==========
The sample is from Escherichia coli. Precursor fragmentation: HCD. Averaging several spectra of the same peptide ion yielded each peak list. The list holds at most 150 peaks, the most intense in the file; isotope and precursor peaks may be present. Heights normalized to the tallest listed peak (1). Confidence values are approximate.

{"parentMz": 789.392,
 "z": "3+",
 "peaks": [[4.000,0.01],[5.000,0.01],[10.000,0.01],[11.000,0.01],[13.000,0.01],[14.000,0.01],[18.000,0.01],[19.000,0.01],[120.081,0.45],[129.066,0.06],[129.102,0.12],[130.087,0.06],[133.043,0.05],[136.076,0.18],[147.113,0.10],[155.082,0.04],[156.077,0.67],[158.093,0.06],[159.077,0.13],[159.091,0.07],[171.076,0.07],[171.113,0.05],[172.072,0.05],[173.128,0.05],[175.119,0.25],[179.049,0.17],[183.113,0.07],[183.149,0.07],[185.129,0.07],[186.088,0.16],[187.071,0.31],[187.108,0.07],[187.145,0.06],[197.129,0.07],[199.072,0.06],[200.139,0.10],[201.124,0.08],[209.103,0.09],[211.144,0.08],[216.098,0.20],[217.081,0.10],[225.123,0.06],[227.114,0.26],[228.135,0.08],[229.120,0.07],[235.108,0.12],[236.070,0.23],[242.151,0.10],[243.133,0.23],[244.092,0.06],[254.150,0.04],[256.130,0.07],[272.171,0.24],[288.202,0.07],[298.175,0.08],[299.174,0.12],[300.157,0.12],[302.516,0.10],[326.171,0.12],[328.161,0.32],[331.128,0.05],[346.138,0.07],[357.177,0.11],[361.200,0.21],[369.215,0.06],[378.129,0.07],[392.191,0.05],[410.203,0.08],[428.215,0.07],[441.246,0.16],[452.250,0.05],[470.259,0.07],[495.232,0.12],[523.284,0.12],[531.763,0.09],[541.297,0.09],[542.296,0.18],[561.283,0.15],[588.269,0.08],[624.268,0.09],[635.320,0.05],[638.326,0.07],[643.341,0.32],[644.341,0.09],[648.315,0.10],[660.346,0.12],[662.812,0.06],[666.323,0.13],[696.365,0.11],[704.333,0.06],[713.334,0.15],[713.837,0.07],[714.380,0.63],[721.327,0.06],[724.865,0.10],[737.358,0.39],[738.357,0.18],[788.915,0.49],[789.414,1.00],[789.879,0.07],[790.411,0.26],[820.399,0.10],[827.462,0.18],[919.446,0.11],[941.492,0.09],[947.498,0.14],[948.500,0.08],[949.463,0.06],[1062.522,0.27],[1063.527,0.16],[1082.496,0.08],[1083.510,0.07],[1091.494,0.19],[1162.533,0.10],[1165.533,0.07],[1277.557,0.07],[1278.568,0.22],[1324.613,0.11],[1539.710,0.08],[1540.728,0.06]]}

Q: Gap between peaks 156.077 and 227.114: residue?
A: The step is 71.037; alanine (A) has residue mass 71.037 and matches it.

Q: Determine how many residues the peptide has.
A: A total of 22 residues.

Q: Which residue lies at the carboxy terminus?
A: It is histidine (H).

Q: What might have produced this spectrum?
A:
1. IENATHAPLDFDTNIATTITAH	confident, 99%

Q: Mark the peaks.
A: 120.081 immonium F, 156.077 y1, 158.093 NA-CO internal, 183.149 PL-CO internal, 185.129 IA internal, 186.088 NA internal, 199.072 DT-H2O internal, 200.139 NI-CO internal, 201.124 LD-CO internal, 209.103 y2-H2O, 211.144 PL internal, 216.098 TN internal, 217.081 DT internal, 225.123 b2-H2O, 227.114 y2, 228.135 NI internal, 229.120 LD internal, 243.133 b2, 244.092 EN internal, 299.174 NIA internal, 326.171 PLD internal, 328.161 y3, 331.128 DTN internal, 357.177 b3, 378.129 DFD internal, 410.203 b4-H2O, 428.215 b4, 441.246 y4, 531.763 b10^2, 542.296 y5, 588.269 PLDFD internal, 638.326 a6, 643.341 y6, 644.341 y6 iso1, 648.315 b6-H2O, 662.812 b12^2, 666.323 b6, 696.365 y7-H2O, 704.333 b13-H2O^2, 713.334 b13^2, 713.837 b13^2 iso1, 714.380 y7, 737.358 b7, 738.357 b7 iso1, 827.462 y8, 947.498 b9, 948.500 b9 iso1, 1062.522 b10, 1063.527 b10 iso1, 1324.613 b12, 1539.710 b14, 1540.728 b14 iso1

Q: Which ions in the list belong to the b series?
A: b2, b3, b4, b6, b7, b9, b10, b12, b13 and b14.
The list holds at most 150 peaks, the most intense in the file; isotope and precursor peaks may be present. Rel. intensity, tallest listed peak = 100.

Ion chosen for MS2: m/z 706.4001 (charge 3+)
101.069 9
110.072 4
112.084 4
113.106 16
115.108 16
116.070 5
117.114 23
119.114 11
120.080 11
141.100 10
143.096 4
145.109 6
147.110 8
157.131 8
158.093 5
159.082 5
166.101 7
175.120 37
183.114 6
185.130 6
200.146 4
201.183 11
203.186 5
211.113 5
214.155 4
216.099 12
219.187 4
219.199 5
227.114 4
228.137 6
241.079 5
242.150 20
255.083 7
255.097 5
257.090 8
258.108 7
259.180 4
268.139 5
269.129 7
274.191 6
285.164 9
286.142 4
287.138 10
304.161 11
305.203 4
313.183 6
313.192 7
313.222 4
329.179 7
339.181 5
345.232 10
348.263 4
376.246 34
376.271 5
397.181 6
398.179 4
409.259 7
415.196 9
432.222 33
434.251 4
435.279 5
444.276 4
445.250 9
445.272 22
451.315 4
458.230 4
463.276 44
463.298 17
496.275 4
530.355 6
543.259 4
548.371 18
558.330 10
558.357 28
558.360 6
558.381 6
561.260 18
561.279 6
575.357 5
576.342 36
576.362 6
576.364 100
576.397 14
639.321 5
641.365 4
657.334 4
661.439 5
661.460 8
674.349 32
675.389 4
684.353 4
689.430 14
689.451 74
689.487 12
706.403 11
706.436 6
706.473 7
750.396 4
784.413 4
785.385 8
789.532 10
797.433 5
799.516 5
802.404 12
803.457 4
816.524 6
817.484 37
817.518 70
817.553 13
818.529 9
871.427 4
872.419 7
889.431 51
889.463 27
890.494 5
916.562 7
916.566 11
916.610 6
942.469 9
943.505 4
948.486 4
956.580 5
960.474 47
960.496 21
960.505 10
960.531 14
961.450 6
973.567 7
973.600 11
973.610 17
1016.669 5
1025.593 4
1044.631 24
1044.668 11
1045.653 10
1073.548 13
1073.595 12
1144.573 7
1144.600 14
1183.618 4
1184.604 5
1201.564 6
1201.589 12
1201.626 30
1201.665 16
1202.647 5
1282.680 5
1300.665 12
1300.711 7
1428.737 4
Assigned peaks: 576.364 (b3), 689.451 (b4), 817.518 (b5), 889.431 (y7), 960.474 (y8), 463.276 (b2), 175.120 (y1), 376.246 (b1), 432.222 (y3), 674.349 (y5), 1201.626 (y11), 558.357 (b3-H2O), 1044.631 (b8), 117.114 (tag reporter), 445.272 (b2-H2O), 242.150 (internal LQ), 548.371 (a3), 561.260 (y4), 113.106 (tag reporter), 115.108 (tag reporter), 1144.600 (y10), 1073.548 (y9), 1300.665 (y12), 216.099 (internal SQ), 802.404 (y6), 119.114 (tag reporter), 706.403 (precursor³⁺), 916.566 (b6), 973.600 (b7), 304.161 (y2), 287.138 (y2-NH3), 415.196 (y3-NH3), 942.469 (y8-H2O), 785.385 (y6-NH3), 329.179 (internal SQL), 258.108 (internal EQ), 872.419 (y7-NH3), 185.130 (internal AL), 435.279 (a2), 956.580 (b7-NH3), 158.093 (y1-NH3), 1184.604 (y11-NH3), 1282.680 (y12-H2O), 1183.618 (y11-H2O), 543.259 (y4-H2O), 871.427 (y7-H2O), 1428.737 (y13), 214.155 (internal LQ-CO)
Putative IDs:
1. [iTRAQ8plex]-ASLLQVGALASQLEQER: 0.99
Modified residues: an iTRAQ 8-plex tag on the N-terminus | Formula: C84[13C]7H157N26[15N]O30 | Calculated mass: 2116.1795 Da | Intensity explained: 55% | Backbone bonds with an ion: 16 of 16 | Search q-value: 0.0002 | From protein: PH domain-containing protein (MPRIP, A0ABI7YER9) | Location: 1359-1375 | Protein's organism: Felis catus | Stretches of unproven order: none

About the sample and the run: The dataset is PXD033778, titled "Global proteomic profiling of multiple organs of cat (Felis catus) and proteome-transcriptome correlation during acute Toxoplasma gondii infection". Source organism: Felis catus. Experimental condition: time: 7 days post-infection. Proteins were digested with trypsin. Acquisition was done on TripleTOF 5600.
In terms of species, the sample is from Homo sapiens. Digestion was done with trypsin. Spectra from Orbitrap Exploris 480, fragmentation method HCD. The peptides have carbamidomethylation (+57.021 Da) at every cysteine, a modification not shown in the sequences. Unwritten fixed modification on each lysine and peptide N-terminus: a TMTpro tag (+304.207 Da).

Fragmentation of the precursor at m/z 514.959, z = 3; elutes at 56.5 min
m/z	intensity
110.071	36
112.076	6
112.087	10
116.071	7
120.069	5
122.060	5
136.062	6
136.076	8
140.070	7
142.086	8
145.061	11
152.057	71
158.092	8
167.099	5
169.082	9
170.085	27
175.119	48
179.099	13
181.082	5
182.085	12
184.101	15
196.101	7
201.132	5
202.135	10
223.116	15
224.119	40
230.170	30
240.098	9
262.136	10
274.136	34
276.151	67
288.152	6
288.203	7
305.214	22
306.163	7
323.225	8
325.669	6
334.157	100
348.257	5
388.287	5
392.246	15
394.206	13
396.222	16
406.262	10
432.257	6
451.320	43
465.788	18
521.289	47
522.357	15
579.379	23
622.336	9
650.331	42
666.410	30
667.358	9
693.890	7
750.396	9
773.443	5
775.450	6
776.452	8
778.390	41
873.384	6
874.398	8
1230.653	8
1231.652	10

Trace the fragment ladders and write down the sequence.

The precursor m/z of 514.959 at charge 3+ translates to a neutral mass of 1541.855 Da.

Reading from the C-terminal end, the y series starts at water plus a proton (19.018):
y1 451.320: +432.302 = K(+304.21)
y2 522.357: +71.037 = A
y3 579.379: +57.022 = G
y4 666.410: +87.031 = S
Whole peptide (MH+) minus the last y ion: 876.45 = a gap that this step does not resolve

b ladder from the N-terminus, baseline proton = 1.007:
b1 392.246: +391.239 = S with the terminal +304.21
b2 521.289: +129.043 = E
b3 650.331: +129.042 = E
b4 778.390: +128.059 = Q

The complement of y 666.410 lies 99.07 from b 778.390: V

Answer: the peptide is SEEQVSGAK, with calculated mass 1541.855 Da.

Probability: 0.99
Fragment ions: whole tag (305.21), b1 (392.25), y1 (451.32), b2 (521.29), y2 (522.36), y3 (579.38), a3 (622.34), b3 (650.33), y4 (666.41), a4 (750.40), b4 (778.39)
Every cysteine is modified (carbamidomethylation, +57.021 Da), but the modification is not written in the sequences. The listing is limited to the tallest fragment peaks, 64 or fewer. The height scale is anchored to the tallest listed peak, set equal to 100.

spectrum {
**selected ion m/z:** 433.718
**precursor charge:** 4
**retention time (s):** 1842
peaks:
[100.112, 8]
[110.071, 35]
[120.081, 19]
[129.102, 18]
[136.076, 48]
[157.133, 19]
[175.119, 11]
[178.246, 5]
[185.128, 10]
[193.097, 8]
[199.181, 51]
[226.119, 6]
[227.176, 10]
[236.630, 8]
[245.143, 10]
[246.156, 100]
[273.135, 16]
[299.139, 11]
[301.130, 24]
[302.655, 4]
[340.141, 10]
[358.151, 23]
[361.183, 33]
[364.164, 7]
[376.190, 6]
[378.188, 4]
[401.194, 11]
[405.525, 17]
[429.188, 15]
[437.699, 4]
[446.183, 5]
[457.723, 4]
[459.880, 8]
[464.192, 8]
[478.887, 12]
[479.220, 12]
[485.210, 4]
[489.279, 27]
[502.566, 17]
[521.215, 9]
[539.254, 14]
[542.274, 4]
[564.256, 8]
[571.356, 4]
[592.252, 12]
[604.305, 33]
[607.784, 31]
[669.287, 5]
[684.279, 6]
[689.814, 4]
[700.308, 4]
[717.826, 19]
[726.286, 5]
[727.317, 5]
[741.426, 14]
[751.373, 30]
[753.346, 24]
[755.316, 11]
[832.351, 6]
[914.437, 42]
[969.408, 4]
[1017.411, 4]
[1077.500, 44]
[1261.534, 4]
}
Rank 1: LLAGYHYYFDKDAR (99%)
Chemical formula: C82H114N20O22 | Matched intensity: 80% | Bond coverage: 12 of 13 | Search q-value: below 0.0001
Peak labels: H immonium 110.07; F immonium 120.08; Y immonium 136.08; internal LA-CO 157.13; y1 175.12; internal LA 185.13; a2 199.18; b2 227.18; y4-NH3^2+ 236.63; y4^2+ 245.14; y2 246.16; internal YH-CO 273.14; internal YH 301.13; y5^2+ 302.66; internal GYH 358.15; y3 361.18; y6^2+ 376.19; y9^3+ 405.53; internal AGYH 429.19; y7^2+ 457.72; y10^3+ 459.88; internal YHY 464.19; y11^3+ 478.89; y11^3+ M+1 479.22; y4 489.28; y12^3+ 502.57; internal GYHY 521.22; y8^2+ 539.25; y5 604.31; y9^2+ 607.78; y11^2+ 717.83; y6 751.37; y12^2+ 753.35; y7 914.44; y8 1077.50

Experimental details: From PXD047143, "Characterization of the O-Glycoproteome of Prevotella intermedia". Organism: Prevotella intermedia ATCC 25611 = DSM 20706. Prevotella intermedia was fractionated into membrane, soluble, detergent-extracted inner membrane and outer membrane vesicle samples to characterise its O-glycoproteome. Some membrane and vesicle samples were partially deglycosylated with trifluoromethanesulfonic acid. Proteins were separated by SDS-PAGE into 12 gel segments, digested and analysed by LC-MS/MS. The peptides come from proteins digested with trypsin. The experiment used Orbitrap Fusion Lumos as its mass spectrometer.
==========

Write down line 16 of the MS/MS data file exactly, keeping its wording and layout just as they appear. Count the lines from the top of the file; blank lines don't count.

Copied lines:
Q: Which ions in the list belong to the b series?